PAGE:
Planting rates key to higher maize yields


Maize crop plant populations will continue to increase as part of the ongoing drive to lift maize yields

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Professor Fred Below, with FAR senior maize researcher David Densley and communications manager Anna Heslop

Visiting US maize expert, Professor Fred Below, who was keynote speaker at the Foundation for Arable Research’s Premier Maize Event in Hamilton, says this will trigger other management changes including a shift to narrower row spacings. 

While average maize yields in the US go up and down depending on the weather, overall these lift about one tonne every seven to eight years because of improved genetics and better management.

Associated with this is a linear increase in the number of plants. In the US, plant populations go up about 900 plants per hectare per year and are currently almost 79,000 plants/ha.

"This will continue to increase, despite the high seed cost," says Professor Below, of the Crop Physiology Laboratory, University of Illinois. 

Yield is based on three key components, the number of plants per hectare, kernels in each plant and the weight of each kernel.

"To increase maize yield, you have to increase at least one of these. Which one do you have the most control over? Its plants per hectare," Below says.

Professor Below calculates that the maximum plant population in the US at a 76cm row spacing is 93,000 plants/ha. "Over that, you are at risk of competition, shading and lodging."

FAR senior maize researcher David Densley says New Zealand conditions mean that the upper limit for plant populations will be higher than in the US before the need to switch to narrower rows.   

"Our cooler nights and even cooler days and fewer extreme temperatures allows more plants to be grown, but there will still be a tipping point."   

Professor Below’s research team have made a major investment in trial work to compare 76cm and 51cm rows. "One huge advantage of narrow rows is that they can intercept more light and manage a higher population of plants."

A planting rate of 109,000 plants/ha in a 76cm row resulted in a plant-to-plant spacing of 12.2cm, which is too close for grain production, but may be manageable for silage. "You don’t want to sit too close to someone at the dinner table, you want some elbow room. Maize plants are the same."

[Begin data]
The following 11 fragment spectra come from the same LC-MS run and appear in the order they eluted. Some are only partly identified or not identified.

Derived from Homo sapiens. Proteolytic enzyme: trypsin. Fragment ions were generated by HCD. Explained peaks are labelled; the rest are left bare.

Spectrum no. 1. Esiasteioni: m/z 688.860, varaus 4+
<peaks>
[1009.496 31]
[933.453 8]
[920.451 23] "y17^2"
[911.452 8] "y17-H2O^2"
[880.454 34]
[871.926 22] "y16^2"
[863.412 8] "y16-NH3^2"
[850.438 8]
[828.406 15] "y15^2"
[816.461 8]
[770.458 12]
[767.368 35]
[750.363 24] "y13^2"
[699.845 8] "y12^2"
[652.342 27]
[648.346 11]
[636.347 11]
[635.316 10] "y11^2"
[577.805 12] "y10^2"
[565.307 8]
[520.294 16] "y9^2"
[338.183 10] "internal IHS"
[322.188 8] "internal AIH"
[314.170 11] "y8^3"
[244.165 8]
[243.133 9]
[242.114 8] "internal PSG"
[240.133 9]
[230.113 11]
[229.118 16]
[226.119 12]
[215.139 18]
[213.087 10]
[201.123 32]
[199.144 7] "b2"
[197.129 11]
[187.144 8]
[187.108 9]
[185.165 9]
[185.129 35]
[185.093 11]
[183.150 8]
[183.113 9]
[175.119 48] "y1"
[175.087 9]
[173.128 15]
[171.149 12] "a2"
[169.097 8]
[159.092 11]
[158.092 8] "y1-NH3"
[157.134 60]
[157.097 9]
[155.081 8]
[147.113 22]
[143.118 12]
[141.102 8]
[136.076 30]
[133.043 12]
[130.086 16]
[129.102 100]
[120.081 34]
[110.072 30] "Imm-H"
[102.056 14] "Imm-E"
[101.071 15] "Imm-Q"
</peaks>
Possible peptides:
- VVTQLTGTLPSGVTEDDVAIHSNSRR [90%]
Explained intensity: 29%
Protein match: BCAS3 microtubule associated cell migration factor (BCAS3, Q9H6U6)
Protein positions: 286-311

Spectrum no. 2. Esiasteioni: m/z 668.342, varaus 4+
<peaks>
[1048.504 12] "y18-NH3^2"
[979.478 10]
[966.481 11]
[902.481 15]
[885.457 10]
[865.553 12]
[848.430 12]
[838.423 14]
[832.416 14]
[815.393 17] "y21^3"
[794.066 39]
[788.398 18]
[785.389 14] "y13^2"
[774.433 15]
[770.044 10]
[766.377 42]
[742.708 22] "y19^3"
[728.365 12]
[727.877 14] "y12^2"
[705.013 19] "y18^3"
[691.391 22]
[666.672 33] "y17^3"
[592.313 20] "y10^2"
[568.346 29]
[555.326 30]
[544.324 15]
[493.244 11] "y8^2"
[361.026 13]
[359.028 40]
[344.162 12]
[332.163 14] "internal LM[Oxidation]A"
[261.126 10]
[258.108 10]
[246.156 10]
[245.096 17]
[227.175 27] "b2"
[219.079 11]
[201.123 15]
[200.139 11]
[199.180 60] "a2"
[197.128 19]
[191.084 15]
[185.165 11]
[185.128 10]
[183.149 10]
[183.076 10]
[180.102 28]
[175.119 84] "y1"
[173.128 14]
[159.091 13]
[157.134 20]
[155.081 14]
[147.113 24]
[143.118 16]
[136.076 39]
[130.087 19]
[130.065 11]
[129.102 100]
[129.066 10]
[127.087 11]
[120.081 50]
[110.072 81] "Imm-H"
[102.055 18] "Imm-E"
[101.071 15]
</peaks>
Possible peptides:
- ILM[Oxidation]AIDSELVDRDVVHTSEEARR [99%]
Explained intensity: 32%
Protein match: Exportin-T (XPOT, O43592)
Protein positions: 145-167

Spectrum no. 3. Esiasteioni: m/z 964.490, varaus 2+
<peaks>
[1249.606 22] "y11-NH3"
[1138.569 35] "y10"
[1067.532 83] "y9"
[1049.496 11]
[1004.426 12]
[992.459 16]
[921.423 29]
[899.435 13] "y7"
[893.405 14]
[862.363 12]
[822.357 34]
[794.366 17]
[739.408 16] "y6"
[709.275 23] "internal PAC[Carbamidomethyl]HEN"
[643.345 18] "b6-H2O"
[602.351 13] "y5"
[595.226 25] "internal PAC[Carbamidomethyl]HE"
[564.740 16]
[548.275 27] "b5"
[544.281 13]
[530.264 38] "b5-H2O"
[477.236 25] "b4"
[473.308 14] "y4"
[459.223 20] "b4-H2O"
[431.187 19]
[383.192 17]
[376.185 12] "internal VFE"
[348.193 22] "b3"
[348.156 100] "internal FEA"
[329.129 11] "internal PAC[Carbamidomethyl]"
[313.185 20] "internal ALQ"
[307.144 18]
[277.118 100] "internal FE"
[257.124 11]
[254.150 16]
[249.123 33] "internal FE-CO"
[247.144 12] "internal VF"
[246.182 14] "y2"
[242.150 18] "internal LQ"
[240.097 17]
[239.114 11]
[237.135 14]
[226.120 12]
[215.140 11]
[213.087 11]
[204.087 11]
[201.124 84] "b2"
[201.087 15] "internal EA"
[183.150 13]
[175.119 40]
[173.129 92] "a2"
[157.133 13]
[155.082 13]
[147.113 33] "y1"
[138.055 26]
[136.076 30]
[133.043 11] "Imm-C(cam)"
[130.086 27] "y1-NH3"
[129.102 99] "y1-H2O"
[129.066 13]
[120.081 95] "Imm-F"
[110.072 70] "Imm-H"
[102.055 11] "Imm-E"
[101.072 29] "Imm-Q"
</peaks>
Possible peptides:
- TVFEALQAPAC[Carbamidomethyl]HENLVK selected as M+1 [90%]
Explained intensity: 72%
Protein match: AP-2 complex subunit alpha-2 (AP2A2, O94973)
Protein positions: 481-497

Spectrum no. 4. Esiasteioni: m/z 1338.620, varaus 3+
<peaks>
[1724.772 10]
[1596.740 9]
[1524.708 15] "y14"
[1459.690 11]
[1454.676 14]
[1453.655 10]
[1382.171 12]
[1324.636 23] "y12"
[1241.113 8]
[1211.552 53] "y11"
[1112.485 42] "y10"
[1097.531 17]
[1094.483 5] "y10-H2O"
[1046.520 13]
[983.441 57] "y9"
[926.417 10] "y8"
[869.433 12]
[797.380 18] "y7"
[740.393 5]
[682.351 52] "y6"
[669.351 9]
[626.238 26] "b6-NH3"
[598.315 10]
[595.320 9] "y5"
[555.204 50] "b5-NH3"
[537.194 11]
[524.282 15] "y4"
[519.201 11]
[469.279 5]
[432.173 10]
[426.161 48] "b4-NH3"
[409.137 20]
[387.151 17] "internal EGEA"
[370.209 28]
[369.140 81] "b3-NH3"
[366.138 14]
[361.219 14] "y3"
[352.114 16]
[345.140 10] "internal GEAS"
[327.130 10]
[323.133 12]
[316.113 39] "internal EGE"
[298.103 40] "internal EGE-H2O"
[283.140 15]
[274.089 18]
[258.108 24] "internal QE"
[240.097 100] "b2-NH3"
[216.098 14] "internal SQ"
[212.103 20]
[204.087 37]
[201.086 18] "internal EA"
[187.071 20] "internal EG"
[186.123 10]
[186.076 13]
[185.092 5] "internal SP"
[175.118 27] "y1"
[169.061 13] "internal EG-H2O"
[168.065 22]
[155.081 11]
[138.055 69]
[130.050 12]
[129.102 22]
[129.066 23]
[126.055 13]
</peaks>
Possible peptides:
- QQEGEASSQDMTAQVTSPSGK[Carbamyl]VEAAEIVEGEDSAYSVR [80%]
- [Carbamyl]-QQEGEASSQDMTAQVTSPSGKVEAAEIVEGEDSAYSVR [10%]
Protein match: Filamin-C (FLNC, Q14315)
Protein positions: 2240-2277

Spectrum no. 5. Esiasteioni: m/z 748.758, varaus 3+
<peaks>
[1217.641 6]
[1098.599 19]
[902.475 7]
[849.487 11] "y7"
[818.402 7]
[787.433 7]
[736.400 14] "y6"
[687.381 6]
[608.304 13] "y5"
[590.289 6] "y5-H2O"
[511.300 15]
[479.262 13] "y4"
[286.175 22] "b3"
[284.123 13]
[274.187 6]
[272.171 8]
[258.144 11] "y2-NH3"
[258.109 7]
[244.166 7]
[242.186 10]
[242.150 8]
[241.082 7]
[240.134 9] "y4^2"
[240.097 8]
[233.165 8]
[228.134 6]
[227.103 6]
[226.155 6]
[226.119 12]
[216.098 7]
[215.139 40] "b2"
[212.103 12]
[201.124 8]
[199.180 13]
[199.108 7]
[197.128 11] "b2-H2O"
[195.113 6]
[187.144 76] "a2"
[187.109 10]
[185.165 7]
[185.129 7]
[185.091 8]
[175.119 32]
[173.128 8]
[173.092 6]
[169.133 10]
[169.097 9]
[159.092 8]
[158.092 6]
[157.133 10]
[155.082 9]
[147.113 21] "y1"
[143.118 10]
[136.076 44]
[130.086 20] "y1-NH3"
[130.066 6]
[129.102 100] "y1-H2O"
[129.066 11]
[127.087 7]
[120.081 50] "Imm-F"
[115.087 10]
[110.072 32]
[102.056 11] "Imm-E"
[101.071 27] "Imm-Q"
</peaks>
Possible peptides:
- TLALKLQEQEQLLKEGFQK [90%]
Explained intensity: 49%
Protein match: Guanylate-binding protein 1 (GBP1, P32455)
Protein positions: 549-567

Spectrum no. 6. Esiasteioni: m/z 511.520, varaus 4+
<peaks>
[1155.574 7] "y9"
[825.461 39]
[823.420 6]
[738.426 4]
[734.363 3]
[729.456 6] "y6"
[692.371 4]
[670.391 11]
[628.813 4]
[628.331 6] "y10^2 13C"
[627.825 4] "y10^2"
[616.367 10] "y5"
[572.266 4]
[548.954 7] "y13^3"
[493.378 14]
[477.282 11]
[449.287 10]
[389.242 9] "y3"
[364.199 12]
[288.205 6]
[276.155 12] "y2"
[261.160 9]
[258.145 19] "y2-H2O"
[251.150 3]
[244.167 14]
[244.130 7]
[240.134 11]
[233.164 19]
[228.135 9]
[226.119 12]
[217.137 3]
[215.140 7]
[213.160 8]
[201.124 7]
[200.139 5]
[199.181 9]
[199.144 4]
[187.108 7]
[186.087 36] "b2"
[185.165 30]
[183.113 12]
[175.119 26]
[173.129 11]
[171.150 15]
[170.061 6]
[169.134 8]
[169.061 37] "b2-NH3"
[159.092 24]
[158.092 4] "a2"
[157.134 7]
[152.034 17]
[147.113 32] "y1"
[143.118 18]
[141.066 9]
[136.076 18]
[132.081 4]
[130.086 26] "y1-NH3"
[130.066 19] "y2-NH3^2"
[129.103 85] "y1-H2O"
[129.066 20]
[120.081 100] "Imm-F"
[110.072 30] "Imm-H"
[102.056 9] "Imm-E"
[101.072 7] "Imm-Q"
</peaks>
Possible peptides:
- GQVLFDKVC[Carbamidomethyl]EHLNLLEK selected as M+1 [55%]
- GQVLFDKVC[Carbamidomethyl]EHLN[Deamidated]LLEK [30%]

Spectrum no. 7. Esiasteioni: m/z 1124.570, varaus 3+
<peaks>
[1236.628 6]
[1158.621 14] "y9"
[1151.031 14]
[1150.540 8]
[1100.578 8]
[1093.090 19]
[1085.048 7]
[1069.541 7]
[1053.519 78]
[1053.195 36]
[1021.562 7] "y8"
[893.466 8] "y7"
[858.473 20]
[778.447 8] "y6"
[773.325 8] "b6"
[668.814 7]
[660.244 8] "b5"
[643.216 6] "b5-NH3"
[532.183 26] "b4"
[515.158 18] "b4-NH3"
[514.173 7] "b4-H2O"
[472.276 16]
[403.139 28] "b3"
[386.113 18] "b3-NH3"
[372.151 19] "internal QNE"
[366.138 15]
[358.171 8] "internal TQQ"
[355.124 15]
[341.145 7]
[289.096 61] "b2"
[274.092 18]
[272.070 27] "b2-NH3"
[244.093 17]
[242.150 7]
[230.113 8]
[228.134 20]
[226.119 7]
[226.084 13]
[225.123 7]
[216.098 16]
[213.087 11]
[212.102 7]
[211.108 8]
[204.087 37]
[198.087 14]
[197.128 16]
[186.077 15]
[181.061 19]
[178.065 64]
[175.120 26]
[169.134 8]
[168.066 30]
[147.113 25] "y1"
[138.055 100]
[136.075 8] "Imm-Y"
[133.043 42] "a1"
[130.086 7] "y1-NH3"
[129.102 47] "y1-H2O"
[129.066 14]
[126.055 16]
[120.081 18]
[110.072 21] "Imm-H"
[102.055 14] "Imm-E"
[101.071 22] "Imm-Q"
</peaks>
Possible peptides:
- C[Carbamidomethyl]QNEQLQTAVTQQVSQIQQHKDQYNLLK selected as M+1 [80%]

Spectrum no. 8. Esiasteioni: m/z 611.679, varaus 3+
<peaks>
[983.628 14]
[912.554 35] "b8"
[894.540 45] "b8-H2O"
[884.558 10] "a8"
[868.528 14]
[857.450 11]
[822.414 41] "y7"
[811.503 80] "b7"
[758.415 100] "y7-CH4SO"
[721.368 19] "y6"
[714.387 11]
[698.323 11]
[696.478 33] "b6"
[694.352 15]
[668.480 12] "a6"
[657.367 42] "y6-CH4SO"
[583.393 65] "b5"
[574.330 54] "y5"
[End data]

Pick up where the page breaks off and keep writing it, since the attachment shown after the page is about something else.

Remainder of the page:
In contrast, in 51cm rows, the plant-to-plant spacing is 18cm. "Going from 76cm to 51cm row spacings is worth anything from an extra half a tonne to 1.5 tonnes for grain."

However, as the plant population is increased, the size of each plant’s root system gets smaller. For every 1000 more plants per hectare there is a 1 per cent decrease in the root mass per plant. This is reversed when the row spacing is narrowed.

To ensure adequate plant nutrition for high yield as plant populations increase, Professor Below advocates better source, rate, time and placement of fertiliser.

Better placement of fertilisers is important as the horizontal spread of a maize plant’s root system is only 15cm to 20cm. "Maize roots do not cross the row."

He believed future practice would be the banding of fertiliser placed 10cm to 15cm deep, directly below the future crop row. In strip till this can be put in the strip.

"The first time we did that, in 2009, I couldn’t believe it. This was the biggest effect on yield I had seen in my career. I know this is hard and it is slow but this has to be the future of maize production."

Growers also need to do a better job of placing side dress fertiliser applications. In the US, a technique called Y drop is used which places fertiliser, usually in liquid form, on the surface along the plant row. 

Another innovation in the US is short stature maize, with a height of 2.1 metres compared with conventional hybrids at 2.7m to 3.6m. Maize is the last major grain plant to be dwarfed. Short stature maize has a number of environmental, management and physiological advantages compared to conventional tall maize hybrids, Professor Below says.

Plants have a thicker lower stem and are better able to withstand wind. They are also different in how they partition energy, with short stature maize putting 26% of its energy into its stalk, compared with 36% for tall maize. This allows more energy to go the plant’s leaves, ear and root.

The lower height also makes it a lot easier to ground spray and apply side dressings, even at more mature stages.

"Maybe it is not so good for maize silage, but be ready for the advantages of short stature maize when growing it for grain in wind."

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